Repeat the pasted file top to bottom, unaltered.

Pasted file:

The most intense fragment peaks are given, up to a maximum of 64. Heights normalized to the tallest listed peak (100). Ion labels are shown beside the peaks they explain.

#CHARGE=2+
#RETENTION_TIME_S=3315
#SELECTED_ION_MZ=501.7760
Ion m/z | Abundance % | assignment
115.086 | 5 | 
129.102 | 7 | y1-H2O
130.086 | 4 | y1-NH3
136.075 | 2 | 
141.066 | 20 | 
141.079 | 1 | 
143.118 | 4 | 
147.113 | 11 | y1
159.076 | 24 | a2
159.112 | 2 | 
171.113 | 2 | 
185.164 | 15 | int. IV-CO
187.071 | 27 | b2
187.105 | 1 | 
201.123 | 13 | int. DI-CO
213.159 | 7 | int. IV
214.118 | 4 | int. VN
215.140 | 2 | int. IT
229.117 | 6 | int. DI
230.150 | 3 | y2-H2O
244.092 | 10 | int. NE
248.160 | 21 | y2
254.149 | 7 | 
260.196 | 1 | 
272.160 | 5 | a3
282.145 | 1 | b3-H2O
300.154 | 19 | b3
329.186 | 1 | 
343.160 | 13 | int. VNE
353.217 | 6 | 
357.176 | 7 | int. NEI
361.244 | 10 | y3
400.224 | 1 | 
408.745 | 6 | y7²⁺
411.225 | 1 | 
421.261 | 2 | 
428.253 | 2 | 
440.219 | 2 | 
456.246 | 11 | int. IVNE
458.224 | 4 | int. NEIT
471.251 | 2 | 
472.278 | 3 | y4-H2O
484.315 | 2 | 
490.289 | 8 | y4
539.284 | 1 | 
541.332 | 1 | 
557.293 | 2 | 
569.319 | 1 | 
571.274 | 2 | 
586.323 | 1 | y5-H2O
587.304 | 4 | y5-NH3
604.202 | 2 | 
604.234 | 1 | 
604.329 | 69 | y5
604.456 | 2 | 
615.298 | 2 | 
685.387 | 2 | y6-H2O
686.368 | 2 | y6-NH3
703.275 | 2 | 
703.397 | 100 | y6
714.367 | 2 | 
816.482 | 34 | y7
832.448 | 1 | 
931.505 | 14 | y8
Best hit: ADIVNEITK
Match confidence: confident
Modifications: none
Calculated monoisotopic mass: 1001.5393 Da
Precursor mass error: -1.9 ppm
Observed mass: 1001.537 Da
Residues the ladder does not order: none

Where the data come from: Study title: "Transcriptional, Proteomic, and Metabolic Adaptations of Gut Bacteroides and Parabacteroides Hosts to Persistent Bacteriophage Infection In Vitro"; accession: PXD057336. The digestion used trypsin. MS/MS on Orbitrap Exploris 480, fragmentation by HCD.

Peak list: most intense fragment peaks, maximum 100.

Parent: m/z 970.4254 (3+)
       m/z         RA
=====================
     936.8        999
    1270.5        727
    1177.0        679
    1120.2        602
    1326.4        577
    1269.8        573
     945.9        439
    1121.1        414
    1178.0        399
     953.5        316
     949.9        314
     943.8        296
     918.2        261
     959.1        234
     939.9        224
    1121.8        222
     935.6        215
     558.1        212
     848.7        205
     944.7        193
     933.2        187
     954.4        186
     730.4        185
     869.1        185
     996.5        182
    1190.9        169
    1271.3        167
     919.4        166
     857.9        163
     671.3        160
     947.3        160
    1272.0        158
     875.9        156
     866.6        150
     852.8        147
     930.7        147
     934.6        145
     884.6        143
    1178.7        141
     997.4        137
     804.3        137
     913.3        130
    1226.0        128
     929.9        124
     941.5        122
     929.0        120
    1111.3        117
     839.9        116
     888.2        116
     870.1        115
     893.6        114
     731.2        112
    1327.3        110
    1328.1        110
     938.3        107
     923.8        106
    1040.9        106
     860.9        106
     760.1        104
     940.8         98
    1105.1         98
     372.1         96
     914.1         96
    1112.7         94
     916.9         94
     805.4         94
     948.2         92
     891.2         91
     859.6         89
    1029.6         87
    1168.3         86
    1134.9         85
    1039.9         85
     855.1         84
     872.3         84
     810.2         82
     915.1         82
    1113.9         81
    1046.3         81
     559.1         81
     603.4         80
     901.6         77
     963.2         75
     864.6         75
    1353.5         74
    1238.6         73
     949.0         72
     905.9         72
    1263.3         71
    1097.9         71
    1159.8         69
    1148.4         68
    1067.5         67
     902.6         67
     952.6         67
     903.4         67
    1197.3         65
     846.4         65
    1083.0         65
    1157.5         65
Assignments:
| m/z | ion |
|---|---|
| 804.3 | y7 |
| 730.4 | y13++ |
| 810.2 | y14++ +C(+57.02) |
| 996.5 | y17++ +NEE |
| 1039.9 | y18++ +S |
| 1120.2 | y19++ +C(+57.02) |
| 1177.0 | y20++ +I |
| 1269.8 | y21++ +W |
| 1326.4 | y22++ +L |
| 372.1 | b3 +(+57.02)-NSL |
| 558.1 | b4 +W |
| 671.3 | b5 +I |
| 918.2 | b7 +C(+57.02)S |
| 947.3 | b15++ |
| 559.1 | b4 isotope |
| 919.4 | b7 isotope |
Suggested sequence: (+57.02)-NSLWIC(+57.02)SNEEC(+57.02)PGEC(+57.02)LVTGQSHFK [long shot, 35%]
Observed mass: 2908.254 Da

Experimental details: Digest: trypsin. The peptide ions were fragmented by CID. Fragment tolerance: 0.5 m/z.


The most intense fragment peaks are given, up to a maximum of 64. Heights normalized to the tallest listed peak (100). Ion labels are shown beside the peaks they explain.

#CHARGE=2+
#RETENTION_TIME_S=3315
#SELECTED_ION_MZ=501.7760
Ion m/z | Abundance % | assignment
115.086 | 5 | 
129.102 | 7 | y1-H2O
130.086 | 4 | y1-NH3
136.075 | 2 | 
141.066 | 20 | 
141.079 | 1 | 
143.118 | 4 | 
147.113 | 11 | y1
159.076 | 24 | a2
159.112 | 2 | 
171.113 | 2 | 
185.164 | 15 | int. IV-CO
187.071 | 27 | b2
187.105 | 1 | 
201.123 | 13 | int. DI-CO
213.159 | 7 | int. IV
214.118 | 4 | int. VN
215.140 | 2 | int. IT
229.117 | 6 | int. DI
230.150 | 3 | y2-H2O
244.092 | 10 | int. NE
248.160 | 21 | y2
254.149 | 7 | 
260.196 | 1 | 
272.160 | 5 | a3
282.145 | 1 | b3-H2O
300.154 | 19 | b3
329.186 | 1 | 
343.160 | 13 | int. VNE
353.217 | 6 | 
357.176 | 7 | int. NEI
361.244 | 10 | y3
400.224 | 1 | 
408.745 | 6 | y7²⁺
411.225 | 1 | 
421.261 | 2 | 
428.253 | 2 | 
440.219 | 2 | 
456.246 | 11 | int. IVNE
458.224 | 4 | int. NEIT
471.251 | 2 | 
472.278 | 3 | y4-H2O
484.315 | 2 | 
490.289 | 8 | y4
539.284 | 1 | 
541.332 | 1 | 
557.293 | 2 | 
569.319 | 1 | 
571.274 | 2 | 
586.323 | 1 | y5-H2O
587.304 | 4 | y5-NH3
604.202 | 2 | 
604.234 | 1 | 
604.329 | 69 | y5
604.456 | 2 | 
615.298 | 2 | 
685.387 | 2 | y6-H2O
686.368 | 2 | y6-NH3
703.275 | 2 | 
703.397 | 100 | y6
714.367 | 2 | 
816.482 | 34 | y7
832.448 | 1 | 
931.505 | 14 | y8
Best hit: ADIVNEITK
Match confidence: confident
Modifications: none
Calculated monoisotopic mass: 1001.5393 Da
Precursor mass error: -1.9 ppm
Observed mass: 1001.537 Da
Residues the ladder does not order: none

Where the data come from: Study title: "Transcriptional, Proteomic, and Metabolic Adaptations of Gut Bacteroides and Parabacteroides Hosts to Persistent Bacteriophage Infection In Vitro"; accession: PXD057336. The digestion used trypsin. MS/MS on Orbitrap Exploris 480, fragmentation by HCD.

Peak list: most intense fragment peaks, maximum 100.

Parent: m/z 970.4254 (3+)
       m/z         RA
=====================
     936.8        999
    1270.5        727
    1177.0        679
    1120.2        602
    1326.4        577
    1269.8        573
     945.9        439
    1121.1        414
    1178.0        399
     953.5        316
     949.9        314
     943.8        296
     918.2        261
     959.1        234
     939.9        224
    1121.8        222
     935.6        215
     558.1        212
     848.7        205
     944.7        193
     933.2        187
     954.4        186
     730.4        185
     869.1        185
     996.5        182
    1190.9        169
    1271.3        167
     919.4        166
     857.9        163
     671.3        160
     947.3        160
    1272.0        158
     875.9        156
     866.6        150
     852.8        147
     930.7        147
     934.6        145
     884.6        143
    1178.7        141
     997.4        137
     804.3        137
     913.3        130
    1226.0        128
     929.9        124
     941.5        122
     929.0        120
    1111.3        117
     839.9        116
     888.2        116
     870.1        115
     893.6        114
     731.2        112
    1327.3        110
    1328.1        110
     938.3        107
     923.8        106
    1040.9        106
     860.9        106
     760.1        104
     940.8         98
    1105.1         98
     372.1         96
     914.1         96
    1112.7         94
     916.9         94
     805.4         94
     948.2         92
     891.2         91
     859.6         89
    1029.6         87
    1168.3         86
    1134.9         85
    1039.9         85
     855.1         84
     872.3         84
     810.2         82
     915.1         82
    1113.9         81
    1046.3         81
     559.1         81
     603.4         80
     901.6         77
     963.2         75
     864.6         75
    1353.5         74
    1238.6         73
     949.0         72
     905.9         72
    1263.3         71
    1097.9         71
    1159.8         69
    1148.4         68
    1067.5         67
     902.6         67
     952.6         67
     903.4         67
    1197.3         65
     846.4         65
    1083.0         65
    1157.5         65
Assignments:
| m/z | ion |
|---|---|
| 804.3 | y7 |
| 730.4 | y13++ |
| 810.2 | y14++ +C(+57.02) |
| 996.5 | y17++ +NEE |
| 1039.9 | y18++ +S |
| 1120.2 | y19++ +C(+57.02) |
| 1177.0 | y20++ +I |
| 1269.8 | y21++ +W |
| 1326.4 | y22++ +L |
| 372.1 | b3 +(+57.02)-NSL |
| 558.1 | b4 +W |
| 671.3 | b5 +I |
| 918.2 | b7 +C(+57.02)S |
| 947.3 | b15++ |
| 559.1 | b4 isotope |
| 919.4 | b7 isotope |
Suggested sequence: (+57.02)-NSLWIC(+57.02)SNEEC(+57.02)PGEC(+57.02)LVTGQSHFK [long shot, 35%]
Observed mass: 2908.254 Da

Experimental details: Digest: trypsin. The peptide ions were fragmented by CID. Fragment tolerance: 0.5 m/z.